Dead End Gene Pool
by Wendy Burden
Gotham, 288 pp., $26
Dead End Gene Pool is many books rolled into one. It is a fascinating autobiography about what it was like growing up the great-great-great granddaughter of Cornelius Vanderbilt, the railroad tycoon whose fortune left the Burden family one of the richest in New York. It is also a family memoir that merits a place beside the equally brilliant memoirs of Alexander Waugh and Lorna Sage. Then again, it is an unforgettable portrait of a daughter and mother that, in its lacerating comedy, resembles Mary Karr’s reminiscential effusions. It is also a social history that revisits Fifth Avenue in the fifties, sixties, and seventies, as well as Mount Desert Island in Maine and the Jupiter Island Club in Florida. And last, it is something of a detective story, with a dénouement that is as sad as it is insoluble.
Sadness suffuses the book, which makes the author’s wonderful jokes all the more welcome. Her father committed suicide when she was six and she spent most of her childhood shuttling back and forth between her mother’s houses—first in Georgetown and then in London—and her grandparents’ opulent homes in Manhattan and Maine. Burden’s descriptions of her grandparents and their 20-odd servants are priceless, as are those of her uncles. But it is her lubricious stepfather who brings out her most acid wit.
Then there is her inimitable mother. After the loss of her husband, Leslie (née Hamilton) took to the role of merry widow with unseemly celerity and became persona non grata with the Burden clan. Consequently, Wendy and her brothers were brought up by their grandparents—or, more accurately, by their grandparents’ servants, for whose kindness, loyalty, and indefatigable energy the author has great affectionate respect. For her mother, after years of being passed over for boyfriends and booze, Burden can only feel exasperation and a sort of pitying love.
Indeed, the stride in which she takes her life’s heartbreaks is admirable: There are no recriminations here, or exhibitionistic self-pity. Readers expecting to encounter a poor little rich girl will come away disappointed. Even when her family is at its lowest ebb—and the ebbs here can be very low indeed—Burden is always ready to confound sorrow with laughter. In one passage, for example, she recalls paying a visit to her grandfather, William A. M. Burden II, the erstwhile president of the Museum of Modern Art, in his palatial apartment on Fifth Avenue, when he had begun to sink into his dotage:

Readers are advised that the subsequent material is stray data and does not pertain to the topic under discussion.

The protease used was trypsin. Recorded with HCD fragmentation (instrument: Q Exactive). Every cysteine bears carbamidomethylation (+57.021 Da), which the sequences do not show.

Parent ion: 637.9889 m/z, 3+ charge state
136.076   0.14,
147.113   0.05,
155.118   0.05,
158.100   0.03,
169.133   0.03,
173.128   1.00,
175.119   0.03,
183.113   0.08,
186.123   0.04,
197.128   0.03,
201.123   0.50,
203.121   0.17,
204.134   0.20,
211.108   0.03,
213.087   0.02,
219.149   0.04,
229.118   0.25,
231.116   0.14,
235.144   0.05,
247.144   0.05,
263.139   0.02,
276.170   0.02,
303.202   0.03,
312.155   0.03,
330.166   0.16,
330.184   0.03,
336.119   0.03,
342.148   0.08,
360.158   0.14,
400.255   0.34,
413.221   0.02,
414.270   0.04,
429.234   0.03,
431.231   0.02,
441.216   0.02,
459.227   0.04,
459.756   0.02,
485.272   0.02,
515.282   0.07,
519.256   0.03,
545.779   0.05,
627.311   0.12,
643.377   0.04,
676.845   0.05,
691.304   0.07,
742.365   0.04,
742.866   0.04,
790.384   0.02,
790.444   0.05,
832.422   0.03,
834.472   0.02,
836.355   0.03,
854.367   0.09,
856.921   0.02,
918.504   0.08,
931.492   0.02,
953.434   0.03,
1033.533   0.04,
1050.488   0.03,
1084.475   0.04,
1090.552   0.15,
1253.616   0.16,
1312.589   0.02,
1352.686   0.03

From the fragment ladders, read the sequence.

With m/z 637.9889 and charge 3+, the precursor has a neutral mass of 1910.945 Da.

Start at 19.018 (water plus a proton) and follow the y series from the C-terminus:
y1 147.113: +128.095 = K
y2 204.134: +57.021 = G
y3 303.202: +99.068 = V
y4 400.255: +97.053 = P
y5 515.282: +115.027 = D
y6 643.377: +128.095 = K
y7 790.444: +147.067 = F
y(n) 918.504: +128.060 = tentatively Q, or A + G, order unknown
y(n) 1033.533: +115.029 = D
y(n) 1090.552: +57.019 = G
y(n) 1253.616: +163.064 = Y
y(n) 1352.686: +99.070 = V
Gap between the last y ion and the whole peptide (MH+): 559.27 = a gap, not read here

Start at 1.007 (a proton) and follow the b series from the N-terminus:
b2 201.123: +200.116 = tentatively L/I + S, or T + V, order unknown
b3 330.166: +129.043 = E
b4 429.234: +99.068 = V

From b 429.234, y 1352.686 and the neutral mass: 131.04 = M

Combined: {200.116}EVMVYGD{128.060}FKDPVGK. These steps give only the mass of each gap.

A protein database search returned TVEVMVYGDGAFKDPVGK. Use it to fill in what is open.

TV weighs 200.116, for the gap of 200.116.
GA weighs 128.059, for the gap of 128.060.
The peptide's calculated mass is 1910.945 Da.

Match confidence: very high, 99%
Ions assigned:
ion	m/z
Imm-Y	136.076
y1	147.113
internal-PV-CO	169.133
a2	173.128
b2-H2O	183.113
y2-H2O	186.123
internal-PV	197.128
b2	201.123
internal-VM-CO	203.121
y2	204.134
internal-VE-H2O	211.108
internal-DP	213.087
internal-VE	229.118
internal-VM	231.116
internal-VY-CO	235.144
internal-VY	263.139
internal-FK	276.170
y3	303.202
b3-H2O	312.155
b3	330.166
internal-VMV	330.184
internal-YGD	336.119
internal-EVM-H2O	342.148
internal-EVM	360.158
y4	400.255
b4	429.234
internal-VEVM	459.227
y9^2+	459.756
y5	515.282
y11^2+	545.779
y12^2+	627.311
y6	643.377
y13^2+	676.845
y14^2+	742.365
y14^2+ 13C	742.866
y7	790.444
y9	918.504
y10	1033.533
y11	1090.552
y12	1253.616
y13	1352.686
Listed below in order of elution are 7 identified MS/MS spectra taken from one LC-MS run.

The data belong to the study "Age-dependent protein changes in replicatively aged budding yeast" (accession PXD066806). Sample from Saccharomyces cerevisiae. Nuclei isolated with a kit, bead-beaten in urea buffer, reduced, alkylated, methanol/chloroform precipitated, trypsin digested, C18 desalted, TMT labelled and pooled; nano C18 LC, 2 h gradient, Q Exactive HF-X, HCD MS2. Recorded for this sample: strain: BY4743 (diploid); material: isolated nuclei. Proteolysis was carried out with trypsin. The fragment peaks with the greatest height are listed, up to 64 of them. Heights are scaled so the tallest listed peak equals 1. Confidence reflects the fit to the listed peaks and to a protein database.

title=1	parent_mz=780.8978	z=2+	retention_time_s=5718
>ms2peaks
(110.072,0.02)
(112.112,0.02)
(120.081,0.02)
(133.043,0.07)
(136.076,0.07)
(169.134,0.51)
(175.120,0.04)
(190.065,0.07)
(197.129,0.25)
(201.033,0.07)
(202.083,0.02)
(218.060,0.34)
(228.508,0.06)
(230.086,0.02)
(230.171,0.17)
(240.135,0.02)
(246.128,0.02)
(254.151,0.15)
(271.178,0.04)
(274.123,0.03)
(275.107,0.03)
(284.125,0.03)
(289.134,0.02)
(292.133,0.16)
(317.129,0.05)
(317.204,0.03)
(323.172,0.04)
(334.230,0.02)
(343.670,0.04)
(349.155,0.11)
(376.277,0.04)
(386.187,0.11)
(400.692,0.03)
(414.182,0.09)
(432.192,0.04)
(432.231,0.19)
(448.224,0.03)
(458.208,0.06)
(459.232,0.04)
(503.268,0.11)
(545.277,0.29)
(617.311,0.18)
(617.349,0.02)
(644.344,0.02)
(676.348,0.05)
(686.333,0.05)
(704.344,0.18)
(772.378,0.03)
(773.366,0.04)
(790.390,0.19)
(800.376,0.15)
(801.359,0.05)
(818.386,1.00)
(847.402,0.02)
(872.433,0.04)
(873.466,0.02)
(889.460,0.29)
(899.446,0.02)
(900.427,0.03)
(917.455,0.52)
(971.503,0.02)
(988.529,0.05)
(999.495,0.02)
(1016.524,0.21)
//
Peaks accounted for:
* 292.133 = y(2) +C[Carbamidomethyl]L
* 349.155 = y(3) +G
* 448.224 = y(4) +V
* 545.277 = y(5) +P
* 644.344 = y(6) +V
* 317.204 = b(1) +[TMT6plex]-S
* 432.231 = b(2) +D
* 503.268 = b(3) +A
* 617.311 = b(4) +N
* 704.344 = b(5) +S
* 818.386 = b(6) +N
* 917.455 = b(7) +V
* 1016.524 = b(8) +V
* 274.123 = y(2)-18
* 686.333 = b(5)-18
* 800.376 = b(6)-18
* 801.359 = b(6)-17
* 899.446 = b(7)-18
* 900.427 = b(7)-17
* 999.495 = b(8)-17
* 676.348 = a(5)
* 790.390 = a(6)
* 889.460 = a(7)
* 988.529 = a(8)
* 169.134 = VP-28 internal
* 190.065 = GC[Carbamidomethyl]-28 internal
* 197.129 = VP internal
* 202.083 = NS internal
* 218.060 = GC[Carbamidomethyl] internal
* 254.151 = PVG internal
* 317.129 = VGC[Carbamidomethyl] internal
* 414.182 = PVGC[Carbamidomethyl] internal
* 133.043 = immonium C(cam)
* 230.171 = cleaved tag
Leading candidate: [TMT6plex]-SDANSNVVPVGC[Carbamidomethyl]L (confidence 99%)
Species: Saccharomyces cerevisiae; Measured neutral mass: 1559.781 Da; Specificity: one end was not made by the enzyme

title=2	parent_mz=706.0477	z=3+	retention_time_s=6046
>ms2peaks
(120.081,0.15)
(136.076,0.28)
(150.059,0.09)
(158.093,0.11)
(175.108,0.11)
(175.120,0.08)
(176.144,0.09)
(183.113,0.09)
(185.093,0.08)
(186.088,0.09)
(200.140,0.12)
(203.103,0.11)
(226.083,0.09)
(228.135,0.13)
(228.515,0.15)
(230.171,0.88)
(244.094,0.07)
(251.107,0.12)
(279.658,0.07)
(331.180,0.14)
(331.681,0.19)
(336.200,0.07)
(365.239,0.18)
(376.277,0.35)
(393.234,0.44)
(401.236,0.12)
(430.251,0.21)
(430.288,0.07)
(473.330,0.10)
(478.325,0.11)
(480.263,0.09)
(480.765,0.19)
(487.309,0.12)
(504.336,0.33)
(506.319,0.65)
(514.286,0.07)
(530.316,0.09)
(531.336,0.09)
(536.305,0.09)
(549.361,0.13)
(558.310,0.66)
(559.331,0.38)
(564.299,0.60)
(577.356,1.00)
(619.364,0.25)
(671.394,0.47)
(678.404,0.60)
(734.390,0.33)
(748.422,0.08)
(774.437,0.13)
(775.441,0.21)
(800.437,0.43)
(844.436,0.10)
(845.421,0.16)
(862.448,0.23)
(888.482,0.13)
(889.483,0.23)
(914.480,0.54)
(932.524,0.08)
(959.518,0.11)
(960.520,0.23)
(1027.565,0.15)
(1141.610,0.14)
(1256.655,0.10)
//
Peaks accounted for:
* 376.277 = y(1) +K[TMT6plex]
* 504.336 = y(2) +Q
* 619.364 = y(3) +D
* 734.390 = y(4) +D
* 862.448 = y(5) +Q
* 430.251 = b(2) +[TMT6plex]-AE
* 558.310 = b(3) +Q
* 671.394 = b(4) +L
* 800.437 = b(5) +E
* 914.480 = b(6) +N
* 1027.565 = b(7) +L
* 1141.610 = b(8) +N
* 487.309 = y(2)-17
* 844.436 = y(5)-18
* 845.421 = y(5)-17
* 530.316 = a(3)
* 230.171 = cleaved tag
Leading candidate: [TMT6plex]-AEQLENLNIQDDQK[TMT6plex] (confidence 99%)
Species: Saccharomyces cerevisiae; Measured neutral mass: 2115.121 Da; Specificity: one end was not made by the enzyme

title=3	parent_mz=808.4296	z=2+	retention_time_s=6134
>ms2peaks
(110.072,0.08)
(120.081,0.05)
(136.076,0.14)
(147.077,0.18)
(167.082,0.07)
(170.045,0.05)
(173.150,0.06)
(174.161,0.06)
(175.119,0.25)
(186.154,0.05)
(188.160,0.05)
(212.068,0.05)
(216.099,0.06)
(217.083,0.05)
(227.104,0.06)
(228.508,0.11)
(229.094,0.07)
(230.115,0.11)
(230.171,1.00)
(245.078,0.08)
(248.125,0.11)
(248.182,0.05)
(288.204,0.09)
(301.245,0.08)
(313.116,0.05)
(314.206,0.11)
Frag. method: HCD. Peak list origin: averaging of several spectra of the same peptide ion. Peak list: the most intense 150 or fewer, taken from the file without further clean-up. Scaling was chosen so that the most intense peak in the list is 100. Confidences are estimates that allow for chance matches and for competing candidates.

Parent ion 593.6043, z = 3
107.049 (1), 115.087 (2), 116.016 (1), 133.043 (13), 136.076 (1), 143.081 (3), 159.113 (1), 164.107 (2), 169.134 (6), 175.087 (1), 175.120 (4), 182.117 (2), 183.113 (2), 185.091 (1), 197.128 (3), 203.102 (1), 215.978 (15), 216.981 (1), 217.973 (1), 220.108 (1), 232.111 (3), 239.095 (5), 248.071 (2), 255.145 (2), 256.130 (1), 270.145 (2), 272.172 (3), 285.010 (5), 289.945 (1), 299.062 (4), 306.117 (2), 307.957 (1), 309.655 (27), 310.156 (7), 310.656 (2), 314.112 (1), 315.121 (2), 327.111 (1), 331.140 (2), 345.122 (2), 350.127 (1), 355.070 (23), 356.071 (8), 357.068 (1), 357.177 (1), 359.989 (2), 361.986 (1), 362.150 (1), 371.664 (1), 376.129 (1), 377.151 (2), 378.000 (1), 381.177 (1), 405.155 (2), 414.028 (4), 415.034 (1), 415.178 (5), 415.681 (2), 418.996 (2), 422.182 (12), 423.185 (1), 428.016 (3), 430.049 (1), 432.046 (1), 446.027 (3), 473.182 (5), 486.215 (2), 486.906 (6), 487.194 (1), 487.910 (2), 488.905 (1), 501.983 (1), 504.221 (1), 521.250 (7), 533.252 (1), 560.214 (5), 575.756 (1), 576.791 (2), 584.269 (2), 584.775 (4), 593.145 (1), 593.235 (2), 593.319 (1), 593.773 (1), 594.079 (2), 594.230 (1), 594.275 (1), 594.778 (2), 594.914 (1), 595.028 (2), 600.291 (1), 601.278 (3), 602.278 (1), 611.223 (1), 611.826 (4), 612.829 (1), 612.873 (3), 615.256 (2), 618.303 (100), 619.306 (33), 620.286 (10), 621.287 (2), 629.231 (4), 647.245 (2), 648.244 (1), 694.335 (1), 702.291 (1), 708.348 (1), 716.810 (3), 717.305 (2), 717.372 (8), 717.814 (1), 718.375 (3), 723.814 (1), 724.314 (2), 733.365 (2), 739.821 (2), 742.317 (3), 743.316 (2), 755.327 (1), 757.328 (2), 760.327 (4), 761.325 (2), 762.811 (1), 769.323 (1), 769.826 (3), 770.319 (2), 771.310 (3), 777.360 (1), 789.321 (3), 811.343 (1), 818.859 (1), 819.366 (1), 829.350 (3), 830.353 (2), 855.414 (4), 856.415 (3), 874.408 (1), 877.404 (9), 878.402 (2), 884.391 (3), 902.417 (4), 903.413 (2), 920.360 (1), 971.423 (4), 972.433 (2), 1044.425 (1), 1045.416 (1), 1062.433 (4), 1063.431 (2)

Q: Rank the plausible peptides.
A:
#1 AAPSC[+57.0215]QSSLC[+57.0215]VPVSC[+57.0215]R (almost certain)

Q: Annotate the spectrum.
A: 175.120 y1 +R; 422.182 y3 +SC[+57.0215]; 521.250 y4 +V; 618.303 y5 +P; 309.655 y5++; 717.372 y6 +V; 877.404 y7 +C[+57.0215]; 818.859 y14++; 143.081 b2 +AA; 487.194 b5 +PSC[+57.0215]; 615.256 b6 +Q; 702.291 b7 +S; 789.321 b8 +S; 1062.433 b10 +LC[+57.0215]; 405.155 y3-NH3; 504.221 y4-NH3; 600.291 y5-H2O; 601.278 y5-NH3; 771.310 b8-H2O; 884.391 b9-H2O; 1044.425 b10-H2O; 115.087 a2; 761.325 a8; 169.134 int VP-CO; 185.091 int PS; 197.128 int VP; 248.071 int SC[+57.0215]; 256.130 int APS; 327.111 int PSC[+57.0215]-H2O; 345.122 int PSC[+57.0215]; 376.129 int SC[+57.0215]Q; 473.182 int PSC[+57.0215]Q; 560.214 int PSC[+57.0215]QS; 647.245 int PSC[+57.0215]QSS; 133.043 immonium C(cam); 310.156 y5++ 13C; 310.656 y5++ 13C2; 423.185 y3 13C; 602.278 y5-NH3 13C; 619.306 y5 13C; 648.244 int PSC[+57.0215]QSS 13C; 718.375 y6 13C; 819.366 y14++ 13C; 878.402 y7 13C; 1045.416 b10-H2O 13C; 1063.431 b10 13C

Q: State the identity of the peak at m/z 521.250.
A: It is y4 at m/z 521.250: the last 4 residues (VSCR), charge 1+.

As my grandfather’s drinking worsened, his brain rewarded him by undergoing a series of strokes that deprived him of his two favorite diversions: speech and taste.
He continued to consume food and wine as if his senses were unaltered, but dining with him was a different experience. One could now voice an opinion—on anything: thermonuclear war, the amount of coke being done in the Studio 54 bathroom, genital mutilation, mixed marriages, civil libertarianism, Super Tampax versus Regular. The only word he could get out was a relatively harmless “phooey.” Except one time, when we were discussing my cousin Connie’s upcoming nuptials to a man named Rosengarten, and he began to splutter and thrash around in his wheelchair, and finally managed to choke out, “J. . . J. . . J. . . JEW! JEW! JEW-WWWW!!!” He continued to call the word out throughout the rest of the meal, and was put to bed still repeating it. Luckily, by the next morning he was back to good old “phooey.”
English and American literature battens on bad drinking. Yet in all the annals of literary dipsomania there are few passages funnier than this: “It’s amazing how resourceful an addict can be. In the midst of this self-medicated madness, my grandfather invented and patented the Tippler’s Bathroom. Fed up with broken bones and telltale bruises, he designed a john that was entirely padded. . . . You could bounce around dead drunk in the shower and never hurt yourself.” Reading this, no one will be surprised that the author spent a fair amount of her literary apprenticeship working with P. J. O’Rourke, another social critic alive to the contributions drink has made to the nation’s cultural ethos.